Published in KPBS On Air Magazine November 2000

Watch out! You’re about to fall down a rabbit hole. You are now entering the dark, dank underworld of Modernland. Nothing is as it seems. Nothing is what you expect. This is about Sledgehammer Theatre, after all.

“I always hated that singing flower crap,” Sledge artistic director Kirsten Brandt says dismissively of the Disney version of Lewis Carroll’s 1865 classic, “Alice’s Adventures in Wonderland.” “It missed the boat completely. It’s really a whole dream-slash-acid trip. Being the math junkie I am, and Lewis Carroll being a mathematician thoroughly into logic, I’ve always been interested in the logic of dreams and the dream-reality spectrum.”

And then, as if to make her wildest, darkest dreams come true, along came Kirsten. Not her evil twin, either. “I hope we’re both evil,” says Kirsten Nash, with a laugh.

Nash, a musician from Vancouver, just happened to have written a dark musical, Alice in Modernland, loosely based on the original. And she just happened to read an article about an offbeat, gutsy little theater in San Diego that mounts big musicals (that would be Sledgehammer and last year’s highly successful production of Sweet Charity). It wasn’t chance, according to Nash; it was fate.

Both women were originally from San Francisco. Both had “issues with Dad” (as Brandt puts it) and the same take on religion and society. In short, the same modern sensibilities. “She reminds me of myself ten years ago,” says Nash, who’s 39 to Brandt’s 29. “A strong gal who knows her stuff, who isn’t afraid to take chances.”

Nash, who’s written the music and lyrics for the ‘popera,’ says it’s really a new medium, a jazz-rock fusion. It’s set in the slimy world of the music biz, Nash’s own stomping grounds.

In the new version, Alice, struggling to leave behind a childhood of abuse and loneliness, seeks self-esteem and acceptance through musical stardom. On her journey, she gets caught up in the sex, drugs, R&R (and R&B) of the music industry, which swallows her up (like a rabbit hole) and then spits her out. The characters she meets are as surreal as the originals: The Queen, a bitchy, aging, transsexual pop star, with her backup ButtBoys; the Duchess, another been-there-done-that singer, backed by her extravagant Beauticians; Dora Mouse, Marching Harry and the Mad Hater, who work for Y.D. Rabbit (a hyper-wired albino record exec); and Mr. Big, a nasty worm (caterpillar?) of a guy, a multi substance- and people-abuser, head of the mega-label, Modernland Records. And of course, there’s C.C., the funky, smiling (Cheshire) Cool Cat trumpet-player who serves as the show’s narrator.

In 1997, a New York workshop production of Alice in Modernland was directed by London’s Steven Dexter, and the cast included members of the Broadway productions of Rent, Smokey Joe’s Café and Little Shop of Horrors. Now, with producing help from Nash and her businessman partner, her wild musical creations are being inhabited by a cast of 18. “I’m really jazzed about seeing it take shape in real life,” Nash says. “It’s like painting. I haven’t been able to put the colors in till now.”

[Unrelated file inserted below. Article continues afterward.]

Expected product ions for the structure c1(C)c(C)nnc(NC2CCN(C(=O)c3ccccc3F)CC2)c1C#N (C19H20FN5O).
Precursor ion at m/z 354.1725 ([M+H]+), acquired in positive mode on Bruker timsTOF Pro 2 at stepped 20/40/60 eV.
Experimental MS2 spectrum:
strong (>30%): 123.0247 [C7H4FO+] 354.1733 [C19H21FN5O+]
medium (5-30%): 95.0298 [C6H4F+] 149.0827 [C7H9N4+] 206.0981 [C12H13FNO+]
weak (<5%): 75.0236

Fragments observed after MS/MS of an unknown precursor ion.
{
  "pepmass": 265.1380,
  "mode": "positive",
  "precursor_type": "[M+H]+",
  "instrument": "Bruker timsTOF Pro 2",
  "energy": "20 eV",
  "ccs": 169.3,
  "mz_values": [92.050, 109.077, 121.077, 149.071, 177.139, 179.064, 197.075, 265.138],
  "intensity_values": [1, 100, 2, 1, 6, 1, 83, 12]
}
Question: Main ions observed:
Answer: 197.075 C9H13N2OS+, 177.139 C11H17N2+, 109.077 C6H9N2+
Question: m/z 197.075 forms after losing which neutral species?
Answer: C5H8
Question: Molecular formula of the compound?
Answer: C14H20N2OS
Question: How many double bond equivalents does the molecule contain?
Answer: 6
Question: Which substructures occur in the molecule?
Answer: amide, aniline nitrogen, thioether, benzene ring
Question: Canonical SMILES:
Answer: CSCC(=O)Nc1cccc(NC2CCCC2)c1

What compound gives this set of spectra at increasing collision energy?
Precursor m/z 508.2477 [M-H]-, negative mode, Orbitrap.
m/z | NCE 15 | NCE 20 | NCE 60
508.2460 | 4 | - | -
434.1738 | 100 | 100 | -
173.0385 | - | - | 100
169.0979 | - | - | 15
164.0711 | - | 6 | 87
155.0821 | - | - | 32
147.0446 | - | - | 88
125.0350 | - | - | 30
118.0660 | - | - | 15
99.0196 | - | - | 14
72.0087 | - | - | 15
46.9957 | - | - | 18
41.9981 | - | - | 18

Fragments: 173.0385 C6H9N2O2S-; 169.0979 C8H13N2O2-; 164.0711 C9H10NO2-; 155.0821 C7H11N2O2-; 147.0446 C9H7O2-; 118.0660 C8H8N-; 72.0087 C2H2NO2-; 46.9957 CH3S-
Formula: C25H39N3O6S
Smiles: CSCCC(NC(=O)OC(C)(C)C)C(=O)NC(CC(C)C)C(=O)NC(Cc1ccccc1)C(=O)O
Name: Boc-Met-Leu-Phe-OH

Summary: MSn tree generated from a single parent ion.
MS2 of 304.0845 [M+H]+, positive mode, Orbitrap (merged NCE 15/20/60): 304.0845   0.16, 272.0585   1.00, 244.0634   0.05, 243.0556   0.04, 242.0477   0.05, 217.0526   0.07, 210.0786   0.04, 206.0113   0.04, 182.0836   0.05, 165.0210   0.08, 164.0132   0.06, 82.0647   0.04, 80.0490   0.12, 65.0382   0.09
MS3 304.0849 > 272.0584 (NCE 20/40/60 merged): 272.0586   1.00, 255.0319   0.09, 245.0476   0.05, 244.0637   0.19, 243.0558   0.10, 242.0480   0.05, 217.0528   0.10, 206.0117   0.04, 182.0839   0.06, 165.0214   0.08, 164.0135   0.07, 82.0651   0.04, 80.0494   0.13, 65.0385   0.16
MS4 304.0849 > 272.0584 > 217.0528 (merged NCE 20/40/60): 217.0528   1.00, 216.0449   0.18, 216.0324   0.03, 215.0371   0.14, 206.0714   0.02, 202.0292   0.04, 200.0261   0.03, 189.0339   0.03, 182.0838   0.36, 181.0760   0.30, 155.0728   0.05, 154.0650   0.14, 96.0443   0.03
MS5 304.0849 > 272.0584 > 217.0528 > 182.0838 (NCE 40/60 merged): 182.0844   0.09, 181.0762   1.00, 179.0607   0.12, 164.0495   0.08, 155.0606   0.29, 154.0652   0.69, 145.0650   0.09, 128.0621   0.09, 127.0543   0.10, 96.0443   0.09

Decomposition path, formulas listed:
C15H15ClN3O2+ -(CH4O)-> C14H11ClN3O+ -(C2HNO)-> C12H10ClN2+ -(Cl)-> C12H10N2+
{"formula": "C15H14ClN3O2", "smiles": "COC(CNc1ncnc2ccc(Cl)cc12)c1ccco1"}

The colors, as Brandt sees the piece, are “really dark, with echoes of light, moments where you’re able to find hope. I’m into balance, the feng shui of life, the yin and yang of everything. It’s a musical about getting in touch with your own soul; the journey — and the compromises — everyone has to make. I see Modernland as a little like San Francisco, but more metallic, really shiny and glittery, but underneath, really dirty and slimy. Kind of our hopes and our fears of what a city is. ”

As Nash sees it, the show is “a timeless twist on the human emotions which lurk within all of us: paranoia, insecurity, jealousy and fear. It’s a story about overcoming the dark side of the human condition, made real through the emotion-filled world of music” (from the script synopsis).

When this project is finished, both would love it to have an afterlife. Bigwig New York producers are scheduled to fly out. In the meantime, Nash, a mother of two who someday wants to write a novel, has already penned another (even darker) musical, The Bird in the Waterfall.

Brandt is hard at work on her next world premiere ensemble creation (in the jugular vein of Furious Blood), The Devil’s River, set to open next February. This is her first solo season (since the departure of co-founders Ethan Feerst and Scott Feldsher), but she sees herself maintaining the mission, “continuing to take risks, but re-inventing ourselves in a different way. This is a step in that direction.

“We’re not setting Les Miz in Syria. We won’t do Our Town… though I have thought of Oklahoma, which is totally about murder, sex and violence. I don’t mind pissing people off. I don’t do theater to entertain. I do theater to challenge people, and I hope to bring some message — personal and/or political — to everything I do. I think our audiences will love this rock-opera Alice. They’ll know it’s not just candy.”

Well, maybe mind-candy. Remember what the Doormouse said: Feed your head.

Alice in Modernland runs through November 26 at SledgehammerTheatre, 619-544-1484.

©2000 Patté Productions Inc.